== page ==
ABSTRACT: : Cutaneous lymphomas encompass a broad spectrum of malignancies, including both primary and secondary cutaneous lymphomas. Determining the exact subtype of cutaneous lymphoma offers prognostic importance and directs therapeutic decisions. We describe the case of a 67-year-old woman with cutaneous involvement of splenic marginal zone lymphoma successfully treated with rituximab and bendamustine. We discuss the diagnostic work-up, including the histopathologic findings and treatment of this disease.
  • Source
    [Show abstract] [Hide abstract]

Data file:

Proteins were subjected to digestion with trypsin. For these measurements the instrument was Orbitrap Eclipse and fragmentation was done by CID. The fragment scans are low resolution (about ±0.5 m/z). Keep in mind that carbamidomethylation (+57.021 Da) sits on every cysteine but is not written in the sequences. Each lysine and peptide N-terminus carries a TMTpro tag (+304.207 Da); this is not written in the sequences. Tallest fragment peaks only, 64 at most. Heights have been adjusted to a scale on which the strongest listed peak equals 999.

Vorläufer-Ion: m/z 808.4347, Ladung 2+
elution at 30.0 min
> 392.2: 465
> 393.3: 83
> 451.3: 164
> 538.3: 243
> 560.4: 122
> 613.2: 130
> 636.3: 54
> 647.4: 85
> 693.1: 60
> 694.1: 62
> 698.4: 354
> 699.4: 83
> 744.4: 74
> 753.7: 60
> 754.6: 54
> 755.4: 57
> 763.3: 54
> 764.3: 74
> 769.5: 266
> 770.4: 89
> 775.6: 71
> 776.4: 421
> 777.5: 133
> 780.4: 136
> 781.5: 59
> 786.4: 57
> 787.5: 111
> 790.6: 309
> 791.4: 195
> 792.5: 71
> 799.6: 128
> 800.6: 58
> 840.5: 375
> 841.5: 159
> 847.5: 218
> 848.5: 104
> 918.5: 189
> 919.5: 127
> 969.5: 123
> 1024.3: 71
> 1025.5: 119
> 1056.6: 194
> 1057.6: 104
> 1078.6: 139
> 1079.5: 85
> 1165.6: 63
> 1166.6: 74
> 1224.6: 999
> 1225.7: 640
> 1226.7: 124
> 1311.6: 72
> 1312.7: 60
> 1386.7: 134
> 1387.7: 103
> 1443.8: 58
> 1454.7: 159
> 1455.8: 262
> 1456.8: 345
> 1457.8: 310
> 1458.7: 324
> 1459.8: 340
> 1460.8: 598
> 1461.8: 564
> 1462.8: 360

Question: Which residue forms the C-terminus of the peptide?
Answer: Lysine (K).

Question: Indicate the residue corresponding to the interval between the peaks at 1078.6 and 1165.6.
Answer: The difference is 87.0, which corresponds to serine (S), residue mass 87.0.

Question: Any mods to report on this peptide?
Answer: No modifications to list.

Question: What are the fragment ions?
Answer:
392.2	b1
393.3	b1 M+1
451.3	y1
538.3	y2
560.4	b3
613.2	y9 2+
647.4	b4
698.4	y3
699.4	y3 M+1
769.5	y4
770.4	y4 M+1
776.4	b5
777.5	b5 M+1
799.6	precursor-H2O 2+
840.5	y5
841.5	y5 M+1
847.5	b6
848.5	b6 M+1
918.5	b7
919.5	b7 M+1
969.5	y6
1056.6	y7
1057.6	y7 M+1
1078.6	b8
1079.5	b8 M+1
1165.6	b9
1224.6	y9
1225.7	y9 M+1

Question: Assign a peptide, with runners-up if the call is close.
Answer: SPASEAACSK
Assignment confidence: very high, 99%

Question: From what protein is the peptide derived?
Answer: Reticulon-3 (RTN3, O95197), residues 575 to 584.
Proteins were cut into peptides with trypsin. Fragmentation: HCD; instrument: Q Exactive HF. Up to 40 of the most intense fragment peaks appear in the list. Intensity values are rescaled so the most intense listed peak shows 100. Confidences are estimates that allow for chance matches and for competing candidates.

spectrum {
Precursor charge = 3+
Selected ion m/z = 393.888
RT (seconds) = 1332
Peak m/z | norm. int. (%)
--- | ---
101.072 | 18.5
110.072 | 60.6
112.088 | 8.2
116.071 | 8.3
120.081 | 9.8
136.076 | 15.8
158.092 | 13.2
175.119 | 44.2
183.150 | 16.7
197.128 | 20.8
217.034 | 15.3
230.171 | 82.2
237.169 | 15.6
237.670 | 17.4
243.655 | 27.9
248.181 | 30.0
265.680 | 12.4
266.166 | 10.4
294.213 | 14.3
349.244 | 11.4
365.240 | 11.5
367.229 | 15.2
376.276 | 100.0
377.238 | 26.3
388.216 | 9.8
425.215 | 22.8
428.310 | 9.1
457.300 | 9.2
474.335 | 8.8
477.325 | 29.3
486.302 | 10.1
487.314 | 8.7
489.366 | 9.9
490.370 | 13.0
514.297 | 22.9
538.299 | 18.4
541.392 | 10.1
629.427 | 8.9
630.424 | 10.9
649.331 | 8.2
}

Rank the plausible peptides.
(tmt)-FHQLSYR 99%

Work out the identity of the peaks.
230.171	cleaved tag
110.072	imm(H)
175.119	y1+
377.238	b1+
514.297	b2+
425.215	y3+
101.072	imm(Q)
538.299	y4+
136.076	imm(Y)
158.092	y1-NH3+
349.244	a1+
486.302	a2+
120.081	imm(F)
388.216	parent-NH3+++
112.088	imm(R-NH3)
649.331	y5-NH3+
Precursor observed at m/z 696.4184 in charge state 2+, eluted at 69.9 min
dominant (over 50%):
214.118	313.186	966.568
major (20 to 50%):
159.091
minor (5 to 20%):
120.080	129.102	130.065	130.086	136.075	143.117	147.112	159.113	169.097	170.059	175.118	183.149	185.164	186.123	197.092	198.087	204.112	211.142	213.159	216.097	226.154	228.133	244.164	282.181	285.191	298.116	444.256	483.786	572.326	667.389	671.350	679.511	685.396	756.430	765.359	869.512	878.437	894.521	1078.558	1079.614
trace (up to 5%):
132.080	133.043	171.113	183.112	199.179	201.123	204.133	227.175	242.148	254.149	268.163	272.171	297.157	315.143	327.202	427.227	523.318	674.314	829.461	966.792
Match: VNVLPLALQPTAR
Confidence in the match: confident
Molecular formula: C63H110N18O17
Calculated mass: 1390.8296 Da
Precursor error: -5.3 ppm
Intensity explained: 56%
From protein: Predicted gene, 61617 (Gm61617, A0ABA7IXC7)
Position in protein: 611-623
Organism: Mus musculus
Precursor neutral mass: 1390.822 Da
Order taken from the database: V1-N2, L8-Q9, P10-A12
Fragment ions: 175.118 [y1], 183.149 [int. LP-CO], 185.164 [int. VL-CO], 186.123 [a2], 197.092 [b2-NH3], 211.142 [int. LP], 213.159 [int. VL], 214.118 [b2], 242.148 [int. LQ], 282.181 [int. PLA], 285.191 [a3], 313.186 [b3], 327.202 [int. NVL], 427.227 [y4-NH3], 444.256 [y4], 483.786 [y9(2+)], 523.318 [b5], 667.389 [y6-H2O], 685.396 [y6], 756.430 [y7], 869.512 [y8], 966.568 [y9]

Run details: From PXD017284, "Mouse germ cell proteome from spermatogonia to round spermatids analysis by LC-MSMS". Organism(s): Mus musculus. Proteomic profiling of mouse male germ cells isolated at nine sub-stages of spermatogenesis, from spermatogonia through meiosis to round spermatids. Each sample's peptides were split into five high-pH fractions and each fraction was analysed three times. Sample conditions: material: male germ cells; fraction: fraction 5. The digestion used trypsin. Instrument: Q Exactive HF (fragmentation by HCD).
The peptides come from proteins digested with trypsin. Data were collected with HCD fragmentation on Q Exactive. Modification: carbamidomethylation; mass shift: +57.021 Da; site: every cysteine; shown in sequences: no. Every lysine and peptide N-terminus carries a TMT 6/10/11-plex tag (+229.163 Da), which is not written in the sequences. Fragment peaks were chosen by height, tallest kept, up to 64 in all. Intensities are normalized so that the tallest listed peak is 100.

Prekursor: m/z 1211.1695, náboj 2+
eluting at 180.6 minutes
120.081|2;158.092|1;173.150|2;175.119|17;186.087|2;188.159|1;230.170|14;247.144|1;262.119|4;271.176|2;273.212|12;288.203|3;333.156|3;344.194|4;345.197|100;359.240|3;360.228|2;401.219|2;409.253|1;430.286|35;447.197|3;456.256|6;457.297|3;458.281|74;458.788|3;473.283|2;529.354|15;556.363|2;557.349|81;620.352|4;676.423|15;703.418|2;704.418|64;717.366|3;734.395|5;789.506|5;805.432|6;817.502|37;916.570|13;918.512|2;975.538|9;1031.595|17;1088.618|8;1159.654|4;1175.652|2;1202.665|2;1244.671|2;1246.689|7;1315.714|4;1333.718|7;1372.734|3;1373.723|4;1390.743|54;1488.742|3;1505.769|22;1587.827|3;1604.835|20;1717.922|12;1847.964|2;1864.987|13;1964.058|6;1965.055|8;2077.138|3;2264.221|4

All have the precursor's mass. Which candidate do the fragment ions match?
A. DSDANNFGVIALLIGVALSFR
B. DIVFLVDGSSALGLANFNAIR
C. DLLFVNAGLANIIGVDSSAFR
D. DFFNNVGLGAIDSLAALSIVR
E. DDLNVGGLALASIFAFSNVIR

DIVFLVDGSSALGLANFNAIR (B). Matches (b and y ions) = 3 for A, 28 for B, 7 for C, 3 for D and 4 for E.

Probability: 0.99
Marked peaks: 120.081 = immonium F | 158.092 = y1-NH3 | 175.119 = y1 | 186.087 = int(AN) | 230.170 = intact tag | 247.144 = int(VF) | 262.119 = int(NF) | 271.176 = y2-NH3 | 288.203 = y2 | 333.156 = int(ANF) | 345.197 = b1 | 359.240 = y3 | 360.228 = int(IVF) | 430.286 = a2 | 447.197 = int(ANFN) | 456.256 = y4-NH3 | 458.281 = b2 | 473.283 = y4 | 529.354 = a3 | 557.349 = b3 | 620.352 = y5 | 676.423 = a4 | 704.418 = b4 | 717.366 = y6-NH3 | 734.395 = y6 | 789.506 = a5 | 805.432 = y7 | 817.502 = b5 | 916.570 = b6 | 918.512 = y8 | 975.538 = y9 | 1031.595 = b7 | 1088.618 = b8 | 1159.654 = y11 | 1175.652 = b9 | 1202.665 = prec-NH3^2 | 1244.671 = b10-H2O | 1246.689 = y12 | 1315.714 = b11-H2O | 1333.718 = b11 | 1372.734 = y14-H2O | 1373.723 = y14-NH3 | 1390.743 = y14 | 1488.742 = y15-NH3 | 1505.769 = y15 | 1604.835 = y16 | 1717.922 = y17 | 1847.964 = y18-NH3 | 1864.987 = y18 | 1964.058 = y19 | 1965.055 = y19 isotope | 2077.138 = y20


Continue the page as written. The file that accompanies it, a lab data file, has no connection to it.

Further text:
ABSTRACT: The production of high affinity antibodies is crucial in the combat of pathogenic invaders. Somatic hypermutation and class switch recombination are two DNA modifying processes that take place in the lymph node germinal centres, in order to increase antibody affinity and determine its effector function. However, recurrent subjection of B cells to these immunoglobulin gene alteration processes, due to chronic and recurrent infections or autoimmunity, may lead to accumulation of collateral DNA damage, this way increasing the risk of malignant derailment. This thesis deals with the molecular side of antibody diversification and its role in lymphomagenesis. A putative role for alternative splicing in the regulation of the enzyme responsible for the DNA modifications, i.e. activation-induced cytidine deaminase (AID), is investigated. Structure-function analysis of artificial AID mutants further substantiate this research. The significance of the B cell receptor and its antigen-specificity for lymphoma development, is explored by studying the immunoglobulin sequences of normal germinal centre and malignant lymphoma B cells. Biased immunoglobulin repertoires, in perspective to the genetic and environmental background of these tumours, provide insight in the origin and development of B cell malignancy.